Philips Healthcare is using its recent acquisitions in India to develop and launch a low cost cardiac catheterization laboratory for the Indian market.

Similarly at every stage of the product, customers can be engaged through a blended strategic mix of medical and marketing strategy.

Medico-marketing strategy & customer engagement

While a well-designed medical marketing strategy can enhance customer engagement, it is also true that customer engagement can lead to robust medical marketing strategy formulation.

Process of building a medico-marketing strategy

 An 8-step framework for building medico-marketing strategy is summarized in figure 5.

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Figure 5.    Medico-marketing strategy formulation process  

For a better understanding of the process, let us look at one type of customer – the Physician and build a process template that can then be applied to different customers as well. The process represents a true ‘democratic way of strategy formation’ in which physician ideates, plans and partners to execute the strategy along with the healthcare product marketer leading to Medico-Marketing: Of the Physician, by the physician, for the physician.

The eight step process of medico-marketing strategy formulation is described below:

  1. Overall business strategy

Medical marketing initiatives have their origins in the overall corporate business strategy. In fact, to ensure success they must be aligned with the overall business strategy.

Case 1: Business objective of a medical device global leader was to increase market share by increasing the customer base and become a market leader in airway management products in India. The goal of medico-marketing strategy therefore, was to increase customer adoption of airway management products. To achieve this, end users i.e. paramedical staff were engaged in a yearlong training program on product usage which helped the company achieve market leadership.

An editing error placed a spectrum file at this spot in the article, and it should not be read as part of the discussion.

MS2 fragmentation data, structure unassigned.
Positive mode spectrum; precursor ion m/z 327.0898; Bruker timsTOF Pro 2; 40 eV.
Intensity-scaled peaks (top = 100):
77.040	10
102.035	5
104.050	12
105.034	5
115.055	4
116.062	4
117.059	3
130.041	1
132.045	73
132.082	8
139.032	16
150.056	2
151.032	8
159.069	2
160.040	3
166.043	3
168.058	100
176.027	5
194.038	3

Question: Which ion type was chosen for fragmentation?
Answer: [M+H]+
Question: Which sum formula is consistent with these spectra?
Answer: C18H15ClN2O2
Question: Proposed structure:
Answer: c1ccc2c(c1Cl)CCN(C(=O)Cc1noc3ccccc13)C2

1. Decide the customer engagement objective

One of the important outcomes of a medical marketing strategy is successful and sustained customer engagement. The organization and concerned internal stakeholders must identify the tangible objective behind such customer engagement.

Case 2: A MNC leader in prevention of migraine in India- The objective was identified so as to move away from being just a pill provider for the neurologists and become the therapy leader in migraine prophylaxis. Thus, an initiative called LEAD (Let Education and Awareness Defeat) migraine was launched. Under this medical marketing project, Key neurologists across the globe were engaged and education CME (Continuing Medical Education) seminars for doctors and patient education on migraine prevention was successfully carried out.

  1. Create engagement platform

The first step towards building a customer centric strategy is to bring key customers together on a single discussion platform.

It is very important that the theme of the platform reflects the shared purpose and goal of the company and its customers.

For example, themes like enhancing patient outcomes inspire both physicians as well as healthcare companies which have a patient centric vision.

  1. Customer need Identification

An unmet customer need provides not only a lead for product development but it is also an engagement opportunity. Brainstorming with customers is a good way to generate real time insights about customer needs.  Figure 6 depicts few universal needs of any physician. Note that these are applicable to clinicians of all specialties across all geographies.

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Figure 6. Few universal needs of a physician

  1. Customer need Prioritization & selection of focus area

Focusing on multiple needs of Physicians can be a challenge for any organization.

Identification of commonalities or similar purpose between needs of an organization and the needs of physicians is helpful in determining which needs to focus upon. Such common needs become priority needs (P-need) and this P- need becomes the origin of medico-marketing strategy. This concept is represented in the form of a simple Venn diagram in the figure 7.

Figure 7. Identification of P- need

This is applicable at all levels: Organization or SBU or a brand. A P-need can be identified at a company level, corporate advisory board level or with key thought leaders at any specific brand level.

Case 3:

Organization need:

A Global leader in tracheostomy tubes wanted critical care specialists in their key geography to use their tubes which required a special technique.

Customer need:

Critical care specialists were keen to learn new techniques so as to enhance their clinical skills.

Hence, this tracheostomy tube provider engaged a key opinion leader and tied up with a simulation training center which provided hands on training to critical care specialists on new techniques of tracheostomy.  The strategy was beneficial for the company as well as for the clinicians.

  1. Build medico-marketing initiatives

Projects/initiatives which originate from unmet needs of the physicians are more relevant and are realistic to their practice.